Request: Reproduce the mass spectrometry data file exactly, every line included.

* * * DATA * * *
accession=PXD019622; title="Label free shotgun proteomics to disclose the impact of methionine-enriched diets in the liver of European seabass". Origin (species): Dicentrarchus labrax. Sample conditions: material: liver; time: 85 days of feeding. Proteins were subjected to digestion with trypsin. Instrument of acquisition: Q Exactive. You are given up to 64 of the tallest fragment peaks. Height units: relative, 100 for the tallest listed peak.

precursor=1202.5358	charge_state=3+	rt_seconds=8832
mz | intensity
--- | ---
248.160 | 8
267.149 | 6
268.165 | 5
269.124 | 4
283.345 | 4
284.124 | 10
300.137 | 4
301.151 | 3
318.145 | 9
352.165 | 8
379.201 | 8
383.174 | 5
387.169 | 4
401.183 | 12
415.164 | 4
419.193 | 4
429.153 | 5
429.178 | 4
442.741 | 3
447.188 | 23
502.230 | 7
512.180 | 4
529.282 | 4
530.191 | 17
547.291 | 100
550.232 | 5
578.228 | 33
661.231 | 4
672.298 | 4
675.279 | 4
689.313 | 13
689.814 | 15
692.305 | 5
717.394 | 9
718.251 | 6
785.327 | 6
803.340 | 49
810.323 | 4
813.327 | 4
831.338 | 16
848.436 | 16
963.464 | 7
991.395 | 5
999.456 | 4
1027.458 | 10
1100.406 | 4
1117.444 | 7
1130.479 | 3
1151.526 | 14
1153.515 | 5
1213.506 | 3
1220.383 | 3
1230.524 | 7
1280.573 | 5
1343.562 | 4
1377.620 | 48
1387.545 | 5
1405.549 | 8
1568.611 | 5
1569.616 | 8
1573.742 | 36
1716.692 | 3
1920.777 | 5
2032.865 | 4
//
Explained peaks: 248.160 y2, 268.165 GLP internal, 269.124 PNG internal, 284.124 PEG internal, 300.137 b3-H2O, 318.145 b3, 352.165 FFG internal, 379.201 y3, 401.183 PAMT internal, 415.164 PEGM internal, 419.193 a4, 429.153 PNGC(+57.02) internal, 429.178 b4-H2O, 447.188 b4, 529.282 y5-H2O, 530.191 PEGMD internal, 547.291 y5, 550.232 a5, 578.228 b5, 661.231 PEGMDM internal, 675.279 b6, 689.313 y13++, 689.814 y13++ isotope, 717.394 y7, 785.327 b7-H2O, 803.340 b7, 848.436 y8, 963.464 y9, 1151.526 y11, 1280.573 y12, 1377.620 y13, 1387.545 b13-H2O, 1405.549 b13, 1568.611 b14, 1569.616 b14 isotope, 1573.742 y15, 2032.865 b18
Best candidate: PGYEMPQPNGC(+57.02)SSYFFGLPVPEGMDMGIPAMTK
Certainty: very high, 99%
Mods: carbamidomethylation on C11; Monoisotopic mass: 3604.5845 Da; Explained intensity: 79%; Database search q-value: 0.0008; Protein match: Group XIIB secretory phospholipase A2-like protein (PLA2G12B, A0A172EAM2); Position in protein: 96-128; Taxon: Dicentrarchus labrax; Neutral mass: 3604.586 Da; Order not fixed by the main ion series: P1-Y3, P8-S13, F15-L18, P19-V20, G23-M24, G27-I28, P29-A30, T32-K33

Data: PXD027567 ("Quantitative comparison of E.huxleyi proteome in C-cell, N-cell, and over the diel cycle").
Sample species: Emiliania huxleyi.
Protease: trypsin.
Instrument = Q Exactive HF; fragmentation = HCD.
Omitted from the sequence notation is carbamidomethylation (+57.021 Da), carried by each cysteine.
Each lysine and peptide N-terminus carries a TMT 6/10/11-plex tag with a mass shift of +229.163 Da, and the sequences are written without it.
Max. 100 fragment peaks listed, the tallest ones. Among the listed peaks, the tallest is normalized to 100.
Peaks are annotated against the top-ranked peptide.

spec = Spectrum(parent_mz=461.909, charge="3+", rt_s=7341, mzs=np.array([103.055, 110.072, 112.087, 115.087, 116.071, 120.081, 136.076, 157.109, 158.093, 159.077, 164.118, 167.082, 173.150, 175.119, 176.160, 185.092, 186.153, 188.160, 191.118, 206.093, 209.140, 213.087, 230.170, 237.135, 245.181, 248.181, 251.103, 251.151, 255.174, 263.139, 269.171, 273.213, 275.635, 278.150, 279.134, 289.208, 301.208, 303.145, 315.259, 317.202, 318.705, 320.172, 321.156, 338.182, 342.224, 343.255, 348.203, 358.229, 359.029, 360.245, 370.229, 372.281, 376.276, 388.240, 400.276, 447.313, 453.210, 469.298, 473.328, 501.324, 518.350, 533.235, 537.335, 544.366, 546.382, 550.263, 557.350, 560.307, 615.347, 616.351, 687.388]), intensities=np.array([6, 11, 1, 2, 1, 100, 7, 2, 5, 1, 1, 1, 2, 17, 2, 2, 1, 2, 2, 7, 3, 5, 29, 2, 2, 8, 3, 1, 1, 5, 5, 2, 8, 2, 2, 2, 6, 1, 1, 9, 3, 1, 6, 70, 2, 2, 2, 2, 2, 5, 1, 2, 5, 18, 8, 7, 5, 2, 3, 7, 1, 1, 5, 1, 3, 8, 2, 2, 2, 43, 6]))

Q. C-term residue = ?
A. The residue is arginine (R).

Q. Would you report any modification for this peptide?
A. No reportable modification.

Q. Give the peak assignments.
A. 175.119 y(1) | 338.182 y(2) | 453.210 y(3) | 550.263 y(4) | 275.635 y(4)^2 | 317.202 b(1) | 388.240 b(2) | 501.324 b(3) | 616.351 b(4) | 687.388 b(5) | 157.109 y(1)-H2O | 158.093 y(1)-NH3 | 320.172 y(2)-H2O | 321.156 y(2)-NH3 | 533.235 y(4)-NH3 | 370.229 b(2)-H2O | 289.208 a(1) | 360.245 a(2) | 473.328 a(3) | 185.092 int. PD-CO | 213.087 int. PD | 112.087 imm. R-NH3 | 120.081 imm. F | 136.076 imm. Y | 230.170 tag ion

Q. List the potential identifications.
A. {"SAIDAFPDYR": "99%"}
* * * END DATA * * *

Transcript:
accession=PXD019622; title="Label free shotgun proteomics to disclose the impact of methionine-enriched diets in the liver of European seabass". Origin (species): Dicentrarchus labrax. Sample conditions: material: liver; time: 85 days of feeding. Proteins were subjected to digestion with trypsin. Instrument of acquisition: Q Exactive. You are given up to 64 of the tallest fragment peaks. Height units: relative, 100 for the tallest listed peak.

precursor=1202.5358	charge_state=3+	rt_seconds=8832
mz | intensity
--- | ---
248.160 | 8
267.149 | 6
268.165 | 5
269.124 | 4
283.345 | 4
284.124 | 10
300.137 | 4
301.151 | 3
318.145 | 9
352.165 | 8
379.201 | 8
383.174 | 5
387.169 | 4
401.183 | 12
415.164 | 4
419.193 | 4
429.153 | 5
429.178 | 4
442.741 | 3
447.188 | 23
502.230 | 7
512.180 | 4
529.282 | 4
530.191 | 17
547.291 | 100
550.232 | 5
578.228 | 33
661.231 | 4
672.298 | 4
675.279 | 4
689.313 | 13
689.814 | 15
692.305 | 5
717.394 | 9
718.251 | 6
785.327 | 6
803.340 | 49
810.323 | 4
813.327 | 4
831.338 | 16
848.436 | 16
963.464 | 7
991.395 | 5
999.456 | 4
1027.458 | 10
1100.406 | 4
1117.444 | 7
1130.479 | 3
1151.526 | 14
1153.515 | 5
1213.506 | 3
1220.383 | 3
1230.524 | 7
1280.573 | 5
1343.562 | 4
1377.620 | 48
1387.545 | 5
1405.549 | 8
1568.611 | 5
1569.616 | 8
1573.742 | 36
1716.692 | 3
1920.777 | 5
2032.865 | 4
//
Explained peaks: 248.160 y2, 268.165 GLP internal, 269.124 PNG internal, 284.124 PEG internal, 300.137 b3-H2O, 318.145 b3, 352.165 FFG internal, 379.201 y3, 401.183 PAMT internal, 415.164 PEGM internal, 419.193 a4, 429.153 PNGC(+57.02) internal, 429.178 b4-H2O, 447.188 b4, 529.282 y5-H2O, 530.191 PEGMD internal, 547.291 y5, 550.232 a5, 578.228 b5, 661.231 PEGMDM internal, 675.279 b6, 689.313 y13++, 689.814 y13++ isotope, 717.394 y7, 785.327 b7-H2O, 803.340 b7, 848.436 y8, 963.464 y9, 1151.526 y11, 1280.573 y12, 1377.620 y13, 1387.545 b13-H2O, 1405.549 b13, 1568.611 b14, 1569.616 b14 isotope, 1573.742 y15, 2032.865 b18
Best candidate: PGYEMPQPNGC(+57.02)SSYFFGLPVPEGMDMGIPAMTK
Certainty: very high, 99%
Mods: carbamidomethylation on C11; Monoisotopic mass: 3604.5845 Da; Explained intensity: 79%; Database search q-value: 0.0008; Protein match: Group XIIB secretory phospholipase A2-like protein (PLA2G12B, A0A172EAM2); Position in protein: 96-128; Taxon: Dicentrarchus labrax; Neutral mass: 3604.586 Da; Order not fixed by the main ion series: P1-Y3, P8-S13, F15-L18, P19-V20, G23-M24, G27-I28, P29-A30, T32-K33

Data: PXD027567 ("Quantitative comparison of E.huxleyi proteome in C-cell, N-cell, and over the diel cycle").
Sample species: Emiliania huxleyi.
Protease: trypsin.
Instrument = Q Exactive HF; fragmentation = HCD.
Omitted from the sequence notation is carbamidomethylation (+57.021 Da), carried by each cysteine.
Each lysine and peptide N-terminus carries a TMT 6/10/11-plex tag with a mass shift of +229.163 Da, and the sequences are written without it.
Max. 100 fragment peaks listed, the tallest ones. Among the listed peaks, the tallest is normalized to 100.
Peaks are annotated against the top-ranked peptide.

spec = Spectrum(parent_mz=461.909, charge="3+", rt_s=7341, mzs=np.array([103.055, 110.072, 112.087, 115.087, 116.071, 120.081, 136.076, 157.109, 158.093, 159.077, 164.118, 167.082, 173.150, 175.119, 176.160, 185.092, 186.153, 188.160, 191.118, 206.093, 209.140, 213.087, 230.170, 237.135, 245.181, 248.181, 251.103, 251.151, 255.174, 263.139, 269.171, 273.213, 275.635, 278.150, 279.134, 289.208, 301.208, 303.145, 315.259, 317.202, 318.705, 320.172, 321.156, 338.182, 342.224, 343.255, 348.203, 358.229, 359.029, 360.245, 370.229, 372.281, 376.276, 388.240, 400.276, 447.313, 453.210, 469.298, 473.328, 501.324, 518.350, 533.235, 537.335, 544.366, 546.382, 550.263, 557.350, 560.307, 615.347, 616.351, 687.388]), intensities=np.array([6, 11, 1, 2, 1, 100, 7, 2, 5, 1, 1, 1, 2, 17, 2, 2, 1, 2, 2, 7, 3, 5, 29, 2, 2, 8, 3, 1, 1, 5, 5, 2, 8, 2, 2, 2, 6, 1, 1, 9, 3, 1, 6, 70, 2, 2, 2, 2, 2, 5, 1, 2, 5, 18, 8, 7, 5, 2, 3, 7, 1, 1, 5, 1, 3, 8, 2, 2, 2, 43, 6]))

Q. C-term residue = ?
A. The residue is arginine (R).

Q. Would you report any modification for this peptide?
A. No reportable modification.

Q. Give the peak assignments.
A. 175.119 y(1) | 338.182 y(2) | 453.210 y(3) | 550.263 y(4) | 275.635 y(4)^2 | 317.202 b(1) | 388.240 b(2) | 501.324 b(3) | 616.351 b(4) | 687.388 b(5) | 157.109 y(1)-H2O | 158.093 y(1)-NH3 | 320.172 y(2)-H2O | 321.156 y(2)-NH3 | 533.235 y(4)-NH3 | 370.229 b(2)-H2O | 289.208 a(1) | 360.245 a(2) | 473.328 a(3) | 185.092 int. PD-CO | 213.087 int. PD | 112.087 imm. R-NH3 | 120.081 imm. F | 136.076 imm. Y | 230.170 tag ion

Q. List the potential identifications.
A. {"SAIDAFPDYR": "99%"}